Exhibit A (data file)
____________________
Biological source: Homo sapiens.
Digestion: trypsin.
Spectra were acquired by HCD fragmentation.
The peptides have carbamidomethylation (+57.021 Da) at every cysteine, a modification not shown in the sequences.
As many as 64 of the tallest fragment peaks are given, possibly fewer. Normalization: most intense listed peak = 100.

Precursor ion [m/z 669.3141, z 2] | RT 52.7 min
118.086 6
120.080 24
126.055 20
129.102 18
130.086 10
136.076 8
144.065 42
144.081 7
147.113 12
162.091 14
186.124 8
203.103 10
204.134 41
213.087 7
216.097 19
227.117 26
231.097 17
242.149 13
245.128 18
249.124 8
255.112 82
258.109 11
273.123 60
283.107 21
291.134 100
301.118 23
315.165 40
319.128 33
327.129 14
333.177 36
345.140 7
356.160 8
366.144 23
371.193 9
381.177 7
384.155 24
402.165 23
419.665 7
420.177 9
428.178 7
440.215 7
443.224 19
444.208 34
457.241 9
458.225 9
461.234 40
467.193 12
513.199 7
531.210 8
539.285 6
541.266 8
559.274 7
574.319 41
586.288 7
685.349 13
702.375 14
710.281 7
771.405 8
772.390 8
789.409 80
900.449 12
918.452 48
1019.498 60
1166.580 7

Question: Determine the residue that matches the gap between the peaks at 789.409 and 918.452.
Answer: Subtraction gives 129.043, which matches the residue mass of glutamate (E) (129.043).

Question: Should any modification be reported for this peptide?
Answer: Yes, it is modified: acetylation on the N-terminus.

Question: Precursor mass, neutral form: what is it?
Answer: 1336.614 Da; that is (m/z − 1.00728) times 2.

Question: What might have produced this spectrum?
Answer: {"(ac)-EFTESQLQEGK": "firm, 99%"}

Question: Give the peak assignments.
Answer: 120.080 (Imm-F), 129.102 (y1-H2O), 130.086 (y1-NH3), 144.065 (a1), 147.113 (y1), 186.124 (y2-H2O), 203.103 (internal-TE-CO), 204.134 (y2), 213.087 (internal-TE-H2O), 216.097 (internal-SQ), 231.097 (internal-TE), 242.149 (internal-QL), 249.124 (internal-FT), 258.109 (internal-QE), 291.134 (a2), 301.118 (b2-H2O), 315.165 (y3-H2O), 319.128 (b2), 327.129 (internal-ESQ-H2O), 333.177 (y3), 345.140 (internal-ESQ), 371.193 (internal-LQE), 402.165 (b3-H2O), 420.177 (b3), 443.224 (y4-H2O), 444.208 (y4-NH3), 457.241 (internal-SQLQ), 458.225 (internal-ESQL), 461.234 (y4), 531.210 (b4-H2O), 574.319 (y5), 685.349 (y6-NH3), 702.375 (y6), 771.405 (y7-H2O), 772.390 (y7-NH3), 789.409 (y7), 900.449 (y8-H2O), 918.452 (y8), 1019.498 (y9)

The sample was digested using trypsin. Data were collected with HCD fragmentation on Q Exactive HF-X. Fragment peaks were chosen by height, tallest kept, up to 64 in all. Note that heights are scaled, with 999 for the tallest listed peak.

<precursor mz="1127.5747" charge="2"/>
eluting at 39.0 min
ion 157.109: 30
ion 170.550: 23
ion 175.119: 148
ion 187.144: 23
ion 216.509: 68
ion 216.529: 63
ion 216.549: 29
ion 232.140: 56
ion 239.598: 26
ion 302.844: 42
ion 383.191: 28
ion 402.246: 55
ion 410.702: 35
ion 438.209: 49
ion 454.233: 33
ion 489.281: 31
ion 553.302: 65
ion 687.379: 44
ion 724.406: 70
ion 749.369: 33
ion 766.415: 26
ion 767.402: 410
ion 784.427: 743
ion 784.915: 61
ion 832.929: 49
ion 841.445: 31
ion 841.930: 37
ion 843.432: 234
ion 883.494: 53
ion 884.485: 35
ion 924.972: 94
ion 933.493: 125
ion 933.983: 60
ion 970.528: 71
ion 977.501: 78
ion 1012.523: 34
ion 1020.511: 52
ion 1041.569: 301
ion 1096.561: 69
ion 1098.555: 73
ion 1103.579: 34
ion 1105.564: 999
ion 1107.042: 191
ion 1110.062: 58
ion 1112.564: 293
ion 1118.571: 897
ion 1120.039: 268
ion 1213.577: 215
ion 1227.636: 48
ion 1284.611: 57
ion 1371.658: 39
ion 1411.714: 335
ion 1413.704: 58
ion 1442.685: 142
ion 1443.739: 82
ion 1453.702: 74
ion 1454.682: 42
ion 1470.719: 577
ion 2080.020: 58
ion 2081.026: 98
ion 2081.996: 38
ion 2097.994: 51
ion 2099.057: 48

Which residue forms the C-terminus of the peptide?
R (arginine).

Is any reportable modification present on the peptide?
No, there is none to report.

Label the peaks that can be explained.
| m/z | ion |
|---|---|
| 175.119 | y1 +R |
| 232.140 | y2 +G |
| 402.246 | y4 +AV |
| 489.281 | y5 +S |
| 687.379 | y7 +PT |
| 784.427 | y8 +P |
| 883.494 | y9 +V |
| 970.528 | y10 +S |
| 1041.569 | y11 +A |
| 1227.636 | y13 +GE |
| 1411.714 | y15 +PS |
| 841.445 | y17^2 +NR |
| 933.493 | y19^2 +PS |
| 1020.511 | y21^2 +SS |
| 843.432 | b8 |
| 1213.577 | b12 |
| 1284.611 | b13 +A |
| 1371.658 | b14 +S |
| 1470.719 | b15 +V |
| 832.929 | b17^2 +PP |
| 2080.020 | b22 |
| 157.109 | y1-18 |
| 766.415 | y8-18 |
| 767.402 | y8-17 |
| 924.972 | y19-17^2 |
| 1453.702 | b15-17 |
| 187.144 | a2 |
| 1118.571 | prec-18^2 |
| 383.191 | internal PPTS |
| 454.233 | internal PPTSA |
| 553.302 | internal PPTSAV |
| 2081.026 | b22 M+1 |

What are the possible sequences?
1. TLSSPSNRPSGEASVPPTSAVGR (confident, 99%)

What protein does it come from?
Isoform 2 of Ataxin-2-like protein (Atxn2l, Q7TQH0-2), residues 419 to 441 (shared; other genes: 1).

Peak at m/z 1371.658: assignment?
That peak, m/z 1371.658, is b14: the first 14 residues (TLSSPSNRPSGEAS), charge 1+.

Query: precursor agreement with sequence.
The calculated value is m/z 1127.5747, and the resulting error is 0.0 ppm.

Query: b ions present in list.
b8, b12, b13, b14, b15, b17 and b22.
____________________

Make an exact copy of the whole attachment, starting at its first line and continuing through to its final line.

Biological source: Homo sapiens.
Digestion: trypsin.
Spectra were acquired by HCD fragmentation.
The peptides have carbamidomethylation (+57.021 Da) at every cysteine, a modification not shown in the sequences.
As many as 64 of the tallest fragment peaks are given, possibly fewer. Normalization: most intense listed peak = 100.

Precursor ion [m/z 669.3141, z 2] | RT 52.7 min
118.086 6
120.080 24
126.055 20
129.102 18
130.086 10
136.076 8
144.065 42
144.081 7
147.113 12
162.091 14
186.124 8
203.103 10
204.134 41
213.087 7
216.097 19
227.117 26
231.097 17
242.149 13
245.128 18
249.124 8
255.112 82
258.109 11
273.123 60
283.107 21
291.134 100
301.118 23
315.165 40
319.128 33
327.129 14
333.177 36
345.140 7
356.160 8
366.144 23
371.193 9
381.177 7
384.155 24
402.165 23
419.665 7
420.177 9
428.178 7
440.215 7
443.224 19
444.208 34
457.241 9
458.225 9
461.234 40
467.193 12
513.199 7
531.210 8
539.285 6
541.266 8
559.274 7
574.319 41
586.288 7
685.349 13
702.375 14
710.281 7
771.405 8
772.390 8
789.409 80
900.449 12
918.452 48
1019.498 60
1166.580 7

Question: Determine the residue that matches the gap between the peaks at 789.409 and 918.452.
Answer: Subtraction gives 129.043, which matches the residue mass of glutamate (E) (129.043).

Question: Should any modification be reported for this peptide?
Answer: Yes, it is modified: acetylation on the N-terminus.

Question: Precursor mass, neutral form: what is it?
Answer: 1336.614 Da; that is (m/z − 1.00728) times 2.

Question: What might have produced this spectrum?
Answer: {"(ac)-EFTESQLQEGK": "firm, 99%"}

Question: Give the peak assignments.
Answer: 120.080 (Imm-F), 129.102 (y1-H2O), 130.086 (y1-NH3), 144.065 (a1), 147.113 (y1), 186.124 (y2-H2O), 203.103 (internal-TE-CO), 204.134 (y2), 213.087 (internal-TE-H2O), 216.097 (internal-SQ), 231.097 (internal-TE), 242.149 (internal-QL), 249.124 (internal-FT), 258.109 (internal-QE), 291.134 (a2), 301.118 (b2-H2O), 315.165 (y3-H2O), 319.128 (b2), 327.129 (internal-ESQ-H2O), 333.177 (y3), 345.140 (internal-ESQ), 371.193 (internal-LQE), 402.165 (b3-H2O), 420.177 (b3), 443.224 (y4-H2O), 444.208 (y4-NH3), 457.241 (internal-SQLQ), 458.225 (internal-ESQL), 461.234 (y4), 531.210 (b4-H2O), 574.319 (y5), 685.349 (y6-NH3), 702.375 (y6), 771.405 (y7-H2O), 772.390 (y7-NH3), 789.409 (y7), 900.449 (y8-H2O), 918.452 (y8), 1019.498 (y9)

The sample was digested using trypsin. Data were collected with HCD fragmentation on Q Exactive HF-X. Fragment peaks were chosen by height, tallest kept, up to 64 in all. Note that heights are scaled, with 999 for the tallest listed peak.

<precursor mz="1127.5747" charge="2"/>
eluting at 39.0 min
ion 157.109: 30
ion 170.550: 23
ion 175.119: 148
ion 187.144: 23
ion 216.509: 68
ion 216.529: 63
ion 216.549: 29
ion 232.140: 56
ion 239.598: 26
ion 302.844: 42
ion 383.191: 28
ion 402.246: 55
ion 410.702: 35
ion 438.209: 49
ion 454.233: 33
ion 489.281: 31
ion 553.302: 65
ion 687.379: 44
ion 724.406: 70
ion 749.369: 33
ion 766.415: 26
ion 767.402: 410
ion 784.427: 743
ion 784.915: 61
ion 832.929: 49
ion 841.445: 31
ion 841.930: 37
ion 843.432: 234
ion 883.494: 53
ion 884.485: 35
ion 924.972: 94
ion 933.493: 125
ion 933.983: 60
ion 970.528: 71
ion 977.501: 78
ion 1012.523: 34
ion 1020.511: 52
ion 1041.569: 301
ion 1096.561: 69
ion 1098.555: 73
ion 1103.579: 34
ion 1105.564: 999
ion 1107.042: 191
ion 1110.062: 58
ion 1112.564: 293
ion 1118.571: 897
ion 1120.039: 268
ion 1213.577: 215
ion 1227.636: 48
ion 1284.611: 57
ion 1371.658: 39
ion 1411.714: 335
ion 1413.704: 58
ion 1442.685: 142
ion 1443.739: 82
ion 1453.702: 74
ion 1454.682: 42
ion 1470.719: 577
ion 2080.020: 58
ion 2081.026: 98
ion 2081.996: 38
ion 2097.994: 51
ion 2099.057: 48

Which residue forms the C-terminus of the peptide?
R (arginine).

Is any reportable modification present on the peptide?
No, there is none to report.

Label the peaks that can be explained.
| m/z | ion |
|---|---|
| 175.119 | y1 +R |
| 232.140 | y2 +G |
| 402.246 | y4 +AV |
| 489.281 | y5 +S |
| 687.379 | y7 +PT |
| 784.427 | y8 +P |
| 883.494 | y9 +V |
| 970.528 | y10 +S |
| 1041.569 | y11 +A |
| 1227.636 | y13 +GE |
| 1411.714 | y15 +PS |
| 841.445 | y17^2 +NR |
| 933.493 | y19^2 +PS |
| 1020.511 | y21^2 +SS |
| 843.432 | b8 |
| 1213.577 | b12 |
| 1284.611 | b13 +A |
| 1371.658 | b14 +S |
| 1470.719 | b15 +V |
| 832.929 | b17^2 +PP |
| 2080.020 | b22 |
| 157.109 | y1-18 |
| 766.415 | y8-18 |
| 767.402 | y8-17 |
| 924.972 | y19-17^2 |
| 1453.702 | b15-17 |
| 187.144 | a2 |
| 1118.571 | prec-18^2 |
| 383.191 | internal PPTS |
| 454.233 | internal PPTSA |
| 553.302 | internal PPTSAV |
| 2081.026 | b22 M+1 |

What are the possible sequences?
1. TLSSPSNRPSGEASVPPTSAVGR (confident, 99%)

What protein does it come from?
Isoform 2 of Ataxin-2-like protein (Atxn2l, Q7TQH0-2), residues 419 to 441 (shared; other genes: 1).

Peak at m/z 1371.658: assignment?
That peak, m/z 1371.658, is b14: the first 14 residues (TLSSPSNRPSGEAS), charge 1+.

Query: precursor agreement with sequence.
The calculated value is m/z 1127.5747, and the resulting error is 0.0 ppm.

Query: b ions present in list.
b8, b12, b13, b14, b15, b17 and b22.